There are drink recipes out there that use a meringue-powder-based foam for the desired scary effect. You could stir a modest amount of that into any punch at the last minute, and surely it would terrify your guests.

You could also fiddle with dry ice – frozen carbon-dioxide – which can often be found at companies that sell ice, gasses, or certain fuels. There is an online directory that can help you find dry ice in your area.

You would not put dry ice in your punch unless it were “food-grade,” and frankly, you would not put it in anything that kids will have access to, but you could easily have a “cauldron” or hollowed-out pumpkin near your punch as the source of the fog. If you or another responsible grown-up are doing the serving, you could put food-grade dry ice directly in the brew, as long as no fragments were served.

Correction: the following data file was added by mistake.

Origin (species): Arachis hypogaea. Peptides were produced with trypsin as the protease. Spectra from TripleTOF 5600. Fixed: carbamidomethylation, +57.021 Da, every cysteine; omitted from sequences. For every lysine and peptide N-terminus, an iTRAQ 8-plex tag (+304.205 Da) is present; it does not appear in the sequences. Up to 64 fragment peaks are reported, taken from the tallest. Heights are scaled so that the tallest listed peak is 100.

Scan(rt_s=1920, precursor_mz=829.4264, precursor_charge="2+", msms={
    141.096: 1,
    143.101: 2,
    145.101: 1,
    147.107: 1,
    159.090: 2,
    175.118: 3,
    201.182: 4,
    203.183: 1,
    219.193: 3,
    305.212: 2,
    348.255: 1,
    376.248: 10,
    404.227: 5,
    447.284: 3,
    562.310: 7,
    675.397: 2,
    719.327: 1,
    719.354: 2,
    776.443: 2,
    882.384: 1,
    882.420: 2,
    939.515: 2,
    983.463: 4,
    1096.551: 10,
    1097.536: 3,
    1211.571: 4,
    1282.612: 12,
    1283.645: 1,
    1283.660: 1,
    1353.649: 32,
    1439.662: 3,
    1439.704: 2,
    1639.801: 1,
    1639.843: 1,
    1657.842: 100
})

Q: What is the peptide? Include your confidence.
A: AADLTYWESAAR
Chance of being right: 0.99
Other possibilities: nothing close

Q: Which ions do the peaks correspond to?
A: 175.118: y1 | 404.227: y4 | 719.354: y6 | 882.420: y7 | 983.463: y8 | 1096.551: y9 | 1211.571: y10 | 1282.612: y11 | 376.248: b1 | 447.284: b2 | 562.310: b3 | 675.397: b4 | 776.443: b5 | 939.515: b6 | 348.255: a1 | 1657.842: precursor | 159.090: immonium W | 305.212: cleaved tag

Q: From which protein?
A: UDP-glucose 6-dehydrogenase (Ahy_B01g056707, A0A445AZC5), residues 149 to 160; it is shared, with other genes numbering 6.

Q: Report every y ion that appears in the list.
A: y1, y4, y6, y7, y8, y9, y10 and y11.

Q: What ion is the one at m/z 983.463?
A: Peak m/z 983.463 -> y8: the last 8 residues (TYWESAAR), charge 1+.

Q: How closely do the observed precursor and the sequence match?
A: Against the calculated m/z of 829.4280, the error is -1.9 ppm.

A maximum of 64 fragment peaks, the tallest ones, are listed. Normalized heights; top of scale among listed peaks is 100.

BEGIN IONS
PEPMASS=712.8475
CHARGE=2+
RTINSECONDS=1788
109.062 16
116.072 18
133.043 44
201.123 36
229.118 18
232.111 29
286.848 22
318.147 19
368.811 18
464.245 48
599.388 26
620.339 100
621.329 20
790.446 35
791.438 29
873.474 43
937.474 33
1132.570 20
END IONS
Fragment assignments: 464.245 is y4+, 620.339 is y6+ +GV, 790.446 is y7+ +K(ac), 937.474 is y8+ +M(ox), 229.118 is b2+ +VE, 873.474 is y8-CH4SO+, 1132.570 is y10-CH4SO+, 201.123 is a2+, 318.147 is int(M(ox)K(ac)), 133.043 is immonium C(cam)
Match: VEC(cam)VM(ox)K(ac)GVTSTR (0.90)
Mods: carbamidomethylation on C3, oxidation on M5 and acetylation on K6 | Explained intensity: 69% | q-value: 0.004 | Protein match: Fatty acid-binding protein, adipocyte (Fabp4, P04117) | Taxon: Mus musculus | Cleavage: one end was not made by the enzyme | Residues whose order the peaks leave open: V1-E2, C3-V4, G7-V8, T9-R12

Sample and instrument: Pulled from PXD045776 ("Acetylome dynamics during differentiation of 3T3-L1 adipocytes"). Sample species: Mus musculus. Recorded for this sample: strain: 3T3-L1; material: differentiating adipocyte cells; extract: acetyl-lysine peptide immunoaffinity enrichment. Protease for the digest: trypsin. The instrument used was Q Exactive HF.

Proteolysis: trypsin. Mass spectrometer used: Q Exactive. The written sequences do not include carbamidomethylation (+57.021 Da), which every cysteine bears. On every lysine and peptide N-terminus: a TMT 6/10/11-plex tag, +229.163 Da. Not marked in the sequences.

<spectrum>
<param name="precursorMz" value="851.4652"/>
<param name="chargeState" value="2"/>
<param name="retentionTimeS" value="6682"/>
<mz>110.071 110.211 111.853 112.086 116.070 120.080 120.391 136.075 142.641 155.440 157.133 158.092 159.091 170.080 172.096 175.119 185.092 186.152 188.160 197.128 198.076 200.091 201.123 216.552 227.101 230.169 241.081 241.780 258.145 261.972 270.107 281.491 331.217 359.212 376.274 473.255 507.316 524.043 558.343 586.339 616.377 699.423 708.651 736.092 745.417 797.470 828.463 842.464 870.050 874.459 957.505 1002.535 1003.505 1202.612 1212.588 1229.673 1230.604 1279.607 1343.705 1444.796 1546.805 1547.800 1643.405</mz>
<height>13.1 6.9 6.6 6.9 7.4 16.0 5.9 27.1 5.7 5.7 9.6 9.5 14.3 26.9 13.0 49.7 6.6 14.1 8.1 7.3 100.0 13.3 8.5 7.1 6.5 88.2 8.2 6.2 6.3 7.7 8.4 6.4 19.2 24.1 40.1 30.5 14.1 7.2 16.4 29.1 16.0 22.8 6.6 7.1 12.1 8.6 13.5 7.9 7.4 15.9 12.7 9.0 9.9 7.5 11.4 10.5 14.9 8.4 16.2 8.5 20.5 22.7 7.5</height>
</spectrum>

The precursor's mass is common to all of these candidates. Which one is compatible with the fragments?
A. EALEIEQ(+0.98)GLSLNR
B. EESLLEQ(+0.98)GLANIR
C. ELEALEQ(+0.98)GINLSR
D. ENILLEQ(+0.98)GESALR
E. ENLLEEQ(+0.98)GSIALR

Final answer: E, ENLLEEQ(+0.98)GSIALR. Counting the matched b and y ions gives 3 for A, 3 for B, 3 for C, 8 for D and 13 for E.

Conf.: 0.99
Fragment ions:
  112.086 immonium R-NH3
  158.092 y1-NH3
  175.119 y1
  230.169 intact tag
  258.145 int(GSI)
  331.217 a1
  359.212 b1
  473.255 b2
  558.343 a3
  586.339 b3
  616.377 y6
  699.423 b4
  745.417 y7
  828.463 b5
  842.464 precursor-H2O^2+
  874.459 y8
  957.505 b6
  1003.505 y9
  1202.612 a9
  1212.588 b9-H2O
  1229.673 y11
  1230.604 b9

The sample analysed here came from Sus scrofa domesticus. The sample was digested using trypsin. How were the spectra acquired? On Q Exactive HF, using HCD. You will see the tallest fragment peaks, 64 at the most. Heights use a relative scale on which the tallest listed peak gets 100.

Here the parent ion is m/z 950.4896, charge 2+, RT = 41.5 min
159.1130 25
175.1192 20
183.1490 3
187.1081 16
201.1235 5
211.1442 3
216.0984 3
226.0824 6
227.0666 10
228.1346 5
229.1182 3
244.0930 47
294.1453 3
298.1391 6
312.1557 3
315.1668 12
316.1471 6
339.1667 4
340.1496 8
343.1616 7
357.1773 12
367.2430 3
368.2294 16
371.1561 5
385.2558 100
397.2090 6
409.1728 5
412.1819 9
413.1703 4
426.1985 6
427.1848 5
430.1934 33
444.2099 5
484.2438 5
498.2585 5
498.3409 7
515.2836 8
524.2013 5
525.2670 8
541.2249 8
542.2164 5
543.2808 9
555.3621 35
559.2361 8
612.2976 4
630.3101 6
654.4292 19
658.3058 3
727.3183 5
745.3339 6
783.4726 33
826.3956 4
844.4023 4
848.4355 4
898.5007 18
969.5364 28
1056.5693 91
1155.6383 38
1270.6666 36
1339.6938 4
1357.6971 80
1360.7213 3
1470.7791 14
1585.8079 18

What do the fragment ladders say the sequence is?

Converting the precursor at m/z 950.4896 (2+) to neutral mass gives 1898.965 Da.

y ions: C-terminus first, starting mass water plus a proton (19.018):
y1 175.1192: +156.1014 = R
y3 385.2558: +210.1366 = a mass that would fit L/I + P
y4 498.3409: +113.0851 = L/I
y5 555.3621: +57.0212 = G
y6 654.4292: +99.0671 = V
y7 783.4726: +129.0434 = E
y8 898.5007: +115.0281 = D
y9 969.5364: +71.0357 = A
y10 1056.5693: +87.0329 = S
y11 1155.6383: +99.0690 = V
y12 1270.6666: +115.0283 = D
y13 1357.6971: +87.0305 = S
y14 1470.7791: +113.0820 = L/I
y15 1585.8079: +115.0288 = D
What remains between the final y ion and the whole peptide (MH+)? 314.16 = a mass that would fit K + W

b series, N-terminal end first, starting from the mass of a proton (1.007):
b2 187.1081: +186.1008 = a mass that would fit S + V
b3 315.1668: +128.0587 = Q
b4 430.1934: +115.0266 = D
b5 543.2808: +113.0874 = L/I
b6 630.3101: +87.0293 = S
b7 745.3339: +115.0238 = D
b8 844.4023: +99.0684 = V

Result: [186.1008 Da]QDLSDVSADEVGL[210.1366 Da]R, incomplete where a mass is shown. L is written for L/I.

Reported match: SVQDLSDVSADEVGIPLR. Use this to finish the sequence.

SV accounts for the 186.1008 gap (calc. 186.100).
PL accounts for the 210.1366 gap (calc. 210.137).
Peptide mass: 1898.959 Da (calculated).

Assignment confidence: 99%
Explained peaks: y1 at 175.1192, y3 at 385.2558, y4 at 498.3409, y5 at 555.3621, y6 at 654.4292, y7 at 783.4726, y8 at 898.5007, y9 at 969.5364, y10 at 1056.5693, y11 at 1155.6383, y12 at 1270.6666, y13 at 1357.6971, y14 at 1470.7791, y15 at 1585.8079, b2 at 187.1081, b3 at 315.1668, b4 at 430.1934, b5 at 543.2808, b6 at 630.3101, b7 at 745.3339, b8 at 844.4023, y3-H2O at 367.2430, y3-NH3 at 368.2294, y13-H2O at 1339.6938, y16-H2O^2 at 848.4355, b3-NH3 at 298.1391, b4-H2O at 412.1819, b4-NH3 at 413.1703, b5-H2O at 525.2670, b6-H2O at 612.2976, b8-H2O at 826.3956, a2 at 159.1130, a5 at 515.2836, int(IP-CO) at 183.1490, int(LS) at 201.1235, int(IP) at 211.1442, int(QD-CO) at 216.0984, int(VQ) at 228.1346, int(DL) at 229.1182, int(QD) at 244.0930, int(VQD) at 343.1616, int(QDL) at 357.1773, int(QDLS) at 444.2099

Dry ice creates the most fog when it is added to a hot liquid, though, so adding it to punch will not generate as much fog. The manufacturers of dry ice suggest that putting 5 pounds of dry ice in 2 to 4 gallons of hot water will produce fog for as much as a half hour. As the ice cools your hot water, it will have to be replenished to keep producing fog.

You could also rig a setup where the dry ice and hot water were in a large vessel, something like a stockpot or lobster pot, while the punch bowl was sitting on something in the pot or suspended on the rim, so the fog comes out around the edges of the punch bowl. Obviously stability would be a primary concern.

You must be careful. Dry ice must be handled with insulated gloves as it is so cold it can cause frostbite. Kids will be drawn to it, so there must be strong supervision.

Food-grade dry ice means the carbon-dioxide used is of the same quality as that used in soda fountains.